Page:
Boarding the B-U-S: Defining and Measuring Personalization in a Multi-Channel WorldApr 22, 2014 - by Cassie Lancellotti-Young
A few years ago, when marketers discussed customer personalization, they were likely referring to a customer’s first name in a subject line, customer segments based on attributes like recency and frequency, and perhaps even some “also viewed” product recommendations. These approaches proved valuable from a conversion perspective and undoubtedly still do, but, truth be told, today’s marketing pioneers understand that personalization means much more than just a name or a linear recommendation.
The new face of personalization:
- • Behavioral – Many inherent factors are important to consider to drive personalization – device tendencies, geo-location factors and time of day insights are just a few examples in a long list. If you know a customer is most likely to complete a purchase at 8pm, why would you send that customer emails at 7:15am? Relatedly, if your customer spends 5 days a month in DC on business, why are you only promoting nearby stores in her home state of Texas?
- • Usage – “RFM” (recency-frequency-monetary value) is still popular for segmenting customer bases and deploying targeted messages. This tactic, while very effective, is just one piece of a bigger puzzle. I recommend marketers continue to leverage usage information to drive personalization (e.g. search results abandonment, win-backs, etc.), but we also suggest incorporating more data on the inherent interests that underpin that usage – not just what the customer looks at, but what attributes do the products she views share (for instance, are they all red? All on sale? Does the customer only buy when free shipping is offered?).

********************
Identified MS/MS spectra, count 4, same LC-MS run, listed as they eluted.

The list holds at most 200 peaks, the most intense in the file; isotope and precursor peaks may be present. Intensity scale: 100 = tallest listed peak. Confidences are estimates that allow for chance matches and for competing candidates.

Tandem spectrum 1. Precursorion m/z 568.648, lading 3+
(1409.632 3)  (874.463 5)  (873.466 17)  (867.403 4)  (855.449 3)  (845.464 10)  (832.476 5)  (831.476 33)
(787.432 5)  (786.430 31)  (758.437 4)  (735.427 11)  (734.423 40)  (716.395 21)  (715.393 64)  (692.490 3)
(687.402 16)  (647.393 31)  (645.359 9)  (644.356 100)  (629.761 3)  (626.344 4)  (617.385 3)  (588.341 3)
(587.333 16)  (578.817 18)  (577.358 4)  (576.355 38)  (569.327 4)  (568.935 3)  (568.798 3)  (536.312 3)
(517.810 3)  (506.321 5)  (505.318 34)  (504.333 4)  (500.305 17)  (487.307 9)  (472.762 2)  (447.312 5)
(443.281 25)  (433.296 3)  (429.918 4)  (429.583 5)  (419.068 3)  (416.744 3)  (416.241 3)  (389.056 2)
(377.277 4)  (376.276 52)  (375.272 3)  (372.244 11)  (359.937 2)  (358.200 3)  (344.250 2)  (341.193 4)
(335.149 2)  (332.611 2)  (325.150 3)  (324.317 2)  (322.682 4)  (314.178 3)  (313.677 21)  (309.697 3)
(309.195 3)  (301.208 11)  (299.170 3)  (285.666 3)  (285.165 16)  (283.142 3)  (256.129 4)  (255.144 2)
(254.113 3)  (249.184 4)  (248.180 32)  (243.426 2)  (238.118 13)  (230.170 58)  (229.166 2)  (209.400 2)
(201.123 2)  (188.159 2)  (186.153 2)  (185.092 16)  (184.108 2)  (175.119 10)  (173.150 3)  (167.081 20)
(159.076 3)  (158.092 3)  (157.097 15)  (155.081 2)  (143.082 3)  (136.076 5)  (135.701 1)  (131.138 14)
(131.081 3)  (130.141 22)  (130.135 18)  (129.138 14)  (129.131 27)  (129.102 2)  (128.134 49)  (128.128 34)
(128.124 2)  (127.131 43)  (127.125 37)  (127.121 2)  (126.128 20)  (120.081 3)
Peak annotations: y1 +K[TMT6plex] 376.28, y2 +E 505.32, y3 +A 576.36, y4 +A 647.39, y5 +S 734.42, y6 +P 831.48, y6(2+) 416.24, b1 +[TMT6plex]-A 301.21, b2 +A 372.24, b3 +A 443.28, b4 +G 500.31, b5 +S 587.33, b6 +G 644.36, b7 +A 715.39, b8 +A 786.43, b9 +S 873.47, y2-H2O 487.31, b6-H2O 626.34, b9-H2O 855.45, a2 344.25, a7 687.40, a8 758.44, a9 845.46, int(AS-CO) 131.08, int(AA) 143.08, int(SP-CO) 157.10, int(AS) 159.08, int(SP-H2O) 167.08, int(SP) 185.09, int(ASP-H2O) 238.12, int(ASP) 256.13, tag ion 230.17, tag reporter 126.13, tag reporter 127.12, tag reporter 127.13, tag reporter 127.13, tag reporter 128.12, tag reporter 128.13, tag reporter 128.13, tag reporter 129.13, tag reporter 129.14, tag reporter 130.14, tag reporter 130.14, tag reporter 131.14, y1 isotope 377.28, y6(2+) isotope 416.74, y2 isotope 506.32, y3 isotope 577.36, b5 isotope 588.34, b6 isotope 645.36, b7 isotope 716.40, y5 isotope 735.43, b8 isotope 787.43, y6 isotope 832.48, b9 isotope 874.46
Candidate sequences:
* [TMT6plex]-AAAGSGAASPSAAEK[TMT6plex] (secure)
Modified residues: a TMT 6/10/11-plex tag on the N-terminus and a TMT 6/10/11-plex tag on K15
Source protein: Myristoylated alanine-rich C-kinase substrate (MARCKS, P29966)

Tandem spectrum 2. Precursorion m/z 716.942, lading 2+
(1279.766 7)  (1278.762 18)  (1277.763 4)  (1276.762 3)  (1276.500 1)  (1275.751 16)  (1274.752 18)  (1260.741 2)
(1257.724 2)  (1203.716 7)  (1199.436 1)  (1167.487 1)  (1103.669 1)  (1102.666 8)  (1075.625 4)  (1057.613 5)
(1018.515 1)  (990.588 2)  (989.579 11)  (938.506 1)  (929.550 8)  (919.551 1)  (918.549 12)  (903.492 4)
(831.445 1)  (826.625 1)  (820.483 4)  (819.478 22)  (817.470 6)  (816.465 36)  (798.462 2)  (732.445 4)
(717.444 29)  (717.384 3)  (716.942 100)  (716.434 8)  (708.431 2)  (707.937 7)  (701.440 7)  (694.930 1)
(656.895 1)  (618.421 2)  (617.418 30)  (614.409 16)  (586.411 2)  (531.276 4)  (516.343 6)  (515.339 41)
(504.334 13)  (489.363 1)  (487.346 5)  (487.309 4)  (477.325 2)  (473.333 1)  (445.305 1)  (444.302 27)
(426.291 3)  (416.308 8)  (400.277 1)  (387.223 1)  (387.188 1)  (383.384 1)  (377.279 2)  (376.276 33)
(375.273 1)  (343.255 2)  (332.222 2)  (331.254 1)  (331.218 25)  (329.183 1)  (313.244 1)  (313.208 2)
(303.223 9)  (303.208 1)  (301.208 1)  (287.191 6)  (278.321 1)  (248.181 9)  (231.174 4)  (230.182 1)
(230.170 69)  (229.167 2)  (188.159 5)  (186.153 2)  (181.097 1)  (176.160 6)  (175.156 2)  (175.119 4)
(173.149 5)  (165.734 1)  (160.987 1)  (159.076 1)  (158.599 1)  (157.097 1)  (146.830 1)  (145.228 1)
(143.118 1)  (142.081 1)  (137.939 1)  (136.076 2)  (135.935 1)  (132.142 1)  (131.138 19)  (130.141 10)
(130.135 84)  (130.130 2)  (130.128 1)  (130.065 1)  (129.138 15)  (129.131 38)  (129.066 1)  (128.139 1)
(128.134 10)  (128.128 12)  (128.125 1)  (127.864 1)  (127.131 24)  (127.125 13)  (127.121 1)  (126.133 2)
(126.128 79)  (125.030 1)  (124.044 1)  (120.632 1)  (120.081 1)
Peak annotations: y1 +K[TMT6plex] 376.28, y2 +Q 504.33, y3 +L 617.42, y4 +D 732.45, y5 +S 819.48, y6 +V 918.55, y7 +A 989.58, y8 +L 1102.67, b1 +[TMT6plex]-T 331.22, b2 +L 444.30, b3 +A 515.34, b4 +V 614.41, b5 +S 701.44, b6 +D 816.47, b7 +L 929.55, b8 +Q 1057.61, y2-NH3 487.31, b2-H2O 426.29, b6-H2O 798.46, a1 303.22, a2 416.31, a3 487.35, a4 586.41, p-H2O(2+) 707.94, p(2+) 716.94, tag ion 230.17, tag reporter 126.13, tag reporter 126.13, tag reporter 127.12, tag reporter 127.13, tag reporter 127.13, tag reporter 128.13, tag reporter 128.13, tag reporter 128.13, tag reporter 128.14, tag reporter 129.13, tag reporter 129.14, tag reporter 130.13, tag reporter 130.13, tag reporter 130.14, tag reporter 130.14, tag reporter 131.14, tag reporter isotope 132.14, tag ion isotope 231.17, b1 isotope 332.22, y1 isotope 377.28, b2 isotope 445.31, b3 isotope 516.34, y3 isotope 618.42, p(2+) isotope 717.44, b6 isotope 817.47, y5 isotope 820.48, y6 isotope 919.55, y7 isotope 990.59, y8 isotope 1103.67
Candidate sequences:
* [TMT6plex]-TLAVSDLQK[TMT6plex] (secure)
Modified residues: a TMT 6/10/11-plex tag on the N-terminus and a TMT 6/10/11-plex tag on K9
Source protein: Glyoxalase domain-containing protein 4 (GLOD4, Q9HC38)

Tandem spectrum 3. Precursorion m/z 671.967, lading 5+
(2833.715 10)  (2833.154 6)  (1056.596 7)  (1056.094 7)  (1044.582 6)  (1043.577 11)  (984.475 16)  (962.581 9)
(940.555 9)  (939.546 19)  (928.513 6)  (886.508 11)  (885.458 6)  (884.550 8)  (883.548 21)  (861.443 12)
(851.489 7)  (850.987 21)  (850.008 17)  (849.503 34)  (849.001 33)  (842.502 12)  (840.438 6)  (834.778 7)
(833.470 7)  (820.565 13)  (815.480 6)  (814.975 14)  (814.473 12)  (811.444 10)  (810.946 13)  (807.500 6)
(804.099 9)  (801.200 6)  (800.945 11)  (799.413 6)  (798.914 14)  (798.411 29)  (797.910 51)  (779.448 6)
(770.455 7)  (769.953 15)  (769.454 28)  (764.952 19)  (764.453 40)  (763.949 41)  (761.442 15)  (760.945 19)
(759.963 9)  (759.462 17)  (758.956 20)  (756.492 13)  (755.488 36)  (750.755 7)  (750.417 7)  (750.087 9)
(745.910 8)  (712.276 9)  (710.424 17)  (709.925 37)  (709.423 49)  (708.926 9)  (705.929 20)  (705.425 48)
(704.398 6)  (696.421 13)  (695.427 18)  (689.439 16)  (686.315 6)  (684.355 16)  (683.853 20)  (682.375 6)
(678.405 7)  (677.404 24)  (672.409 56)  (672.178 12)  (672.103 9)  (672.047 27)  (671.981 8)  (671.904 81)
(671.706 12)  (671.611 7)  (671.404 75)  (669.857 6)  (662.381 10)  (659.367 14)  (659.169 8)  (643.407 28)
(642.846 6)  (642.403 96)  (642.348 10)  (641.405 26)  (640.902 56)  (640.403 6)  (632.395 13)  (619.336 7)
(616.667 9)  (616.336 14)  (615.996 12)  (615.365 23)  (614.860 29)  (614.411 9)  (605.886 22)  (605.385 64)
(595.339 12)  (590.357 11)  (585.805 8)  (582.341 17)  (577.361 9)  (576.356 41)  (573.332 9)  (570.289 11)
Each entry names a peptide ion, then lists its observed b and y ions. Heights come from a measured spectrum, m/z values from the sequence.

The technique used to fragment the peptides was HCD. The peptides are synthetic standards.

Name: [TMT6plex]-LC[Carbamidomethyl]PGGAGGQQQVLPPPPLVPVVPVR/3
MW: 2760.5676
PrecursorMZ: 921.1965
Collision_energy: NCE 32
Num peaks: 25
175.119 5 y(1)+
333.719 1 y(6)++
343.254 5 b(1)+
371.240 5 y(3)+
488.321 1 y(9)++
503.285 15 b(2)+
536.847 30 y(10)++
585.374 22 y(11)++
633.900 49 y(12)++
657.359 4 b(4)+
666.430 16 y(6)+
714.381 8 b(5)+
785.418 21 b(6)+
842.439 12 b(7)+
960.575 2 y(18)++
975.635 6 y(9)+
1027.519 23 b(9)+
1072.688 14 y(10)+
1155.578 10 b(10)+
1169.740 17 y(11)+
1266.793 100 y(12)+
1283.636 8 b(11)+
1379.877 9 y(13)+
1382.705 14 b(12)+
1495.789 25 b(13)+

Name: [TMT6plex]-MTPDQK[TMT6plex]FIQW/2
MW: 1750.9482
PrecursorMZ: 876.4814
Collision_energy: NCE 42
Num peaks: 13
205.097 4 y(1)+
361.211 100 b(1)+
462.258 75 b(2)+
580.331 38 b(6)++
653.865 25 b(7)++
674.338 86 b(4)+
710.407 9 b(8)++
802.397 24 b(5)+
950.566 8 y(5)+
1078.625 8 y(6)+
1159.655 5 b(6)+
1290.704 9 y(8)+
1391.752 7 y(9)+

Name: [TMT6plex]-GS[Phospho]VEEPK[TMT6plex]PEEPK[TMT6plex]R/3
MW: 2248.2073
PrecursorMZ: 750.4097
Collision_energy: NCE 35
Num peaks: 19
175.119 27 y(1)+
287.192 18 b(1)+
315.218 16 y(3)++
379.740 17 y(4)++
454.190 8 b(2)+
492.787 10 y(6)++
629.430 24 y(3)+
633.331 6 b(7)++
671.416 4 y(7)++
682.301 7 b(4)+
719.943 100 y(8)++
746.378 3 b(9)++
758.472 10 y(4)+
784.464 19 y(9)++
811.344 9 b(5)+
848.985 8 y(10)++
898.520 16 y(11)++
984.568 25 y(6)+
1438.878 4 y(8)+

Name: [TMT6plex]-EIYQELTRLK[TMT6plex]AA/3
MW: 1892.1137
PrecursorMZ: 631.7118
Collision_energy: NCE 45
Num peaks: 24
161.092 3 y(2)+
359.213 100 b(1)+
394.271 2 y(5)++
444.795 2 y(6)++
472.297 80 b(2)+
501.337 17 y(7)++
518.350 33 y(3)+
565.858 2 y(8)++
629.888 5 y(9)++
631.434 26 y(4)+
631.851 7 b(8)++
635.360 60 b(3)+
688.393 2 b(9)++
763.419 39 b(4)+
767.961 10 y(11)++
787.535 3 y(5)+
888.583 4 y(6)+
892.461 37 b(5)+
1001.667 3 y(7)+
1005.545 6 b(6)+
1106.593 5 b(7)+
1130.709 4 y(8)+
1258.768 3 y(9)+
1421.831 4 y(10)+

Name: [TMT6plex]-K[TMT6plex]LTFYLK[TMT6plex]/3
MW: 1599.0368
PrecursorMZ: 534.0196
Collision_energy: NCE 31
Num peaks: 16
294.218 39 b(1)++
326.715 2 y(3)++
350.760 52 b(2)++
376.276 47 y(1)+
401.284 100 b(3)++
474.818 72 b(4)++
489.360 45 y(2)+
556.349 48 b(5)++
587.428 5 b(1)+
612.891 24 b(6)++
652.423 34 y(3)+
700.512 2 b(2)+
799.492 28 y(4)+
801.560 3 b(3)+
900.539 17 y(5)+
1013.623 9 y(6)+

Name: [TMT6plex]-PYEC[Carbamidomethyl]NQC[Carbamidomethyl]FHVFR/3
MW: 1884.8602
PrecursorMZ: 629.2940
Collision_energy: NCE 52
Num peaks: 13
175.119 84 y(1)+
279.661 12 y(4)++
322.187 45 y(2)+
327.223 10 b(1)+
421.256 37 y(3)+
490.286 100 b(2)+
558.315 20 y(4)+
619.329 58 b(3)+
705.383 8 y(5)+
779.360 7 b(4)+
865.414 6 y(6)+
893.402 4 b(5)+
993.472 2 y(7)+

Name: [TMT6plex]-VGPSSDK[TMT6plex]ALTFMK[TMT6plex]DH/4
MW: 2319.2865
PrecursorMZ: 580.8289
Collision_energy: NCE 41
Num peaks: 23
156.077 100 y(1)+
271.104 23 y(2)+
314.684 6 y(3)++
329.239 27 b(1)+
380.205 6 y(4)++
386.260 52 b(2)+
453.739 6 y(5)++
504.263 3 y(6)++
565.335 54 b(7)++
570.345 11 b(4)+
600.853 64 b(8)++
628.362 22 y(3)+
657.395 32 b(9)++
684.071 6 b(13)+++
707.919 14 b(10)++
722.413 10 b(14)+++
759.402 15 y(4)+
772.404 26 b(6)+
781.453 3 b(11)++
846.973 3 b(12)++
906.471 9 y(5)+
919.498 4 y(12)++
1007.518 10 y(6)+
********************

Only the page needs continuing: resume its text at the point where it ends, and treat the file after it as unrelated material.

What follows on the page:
- • Situational – Situational analytics seek to understand the “why” of someone’s browsing or buying behaviors. Consider this example: a customer first browses your website looking for pants near the end of the holiday rush, and most SKUs are sold out. This circumstance will undoubtedly impact future purchasing behaviors and needs to be accounted for and addressed head-on. Let’s take things a step further and assume this customer then goes to your store; rather than pushing her toward your shoe sale, you’d ideally want to capitalize on the reality that she is trying to find pants in stock!
Beyond just personalization, though, the tenets above are incredibly valuable for business analytics. The ability to discern variations in customer engagement, average order value, and other key performance metrics based on how/when/where a customer buys are truly invaluable.
Put in a more pragmatic way, is the customer more valuable when she shops online, offline or across both channels? Do live chat sessions yield higher average order values? Are customer who buy for the first-time on Cyber Monday more or less valuable as other cohorts? Marketers need this level of transparency into multidimensional analytics.
A unified view of the customer is table stakes for driving the type of personalization I prescribe and champion this as a former marketer myself, so even if 360-degree personalization is still a ways off on your radar, I encourage you to take the right steps toward that single view of the user today. More important though is the significance of building an analytical framework to understand the impact of every optimization decision you make.
This post from Cassie Lancellotti-Young, the VP of Analytics & Optimization at Sailthru, originally appeared on Wired Insights.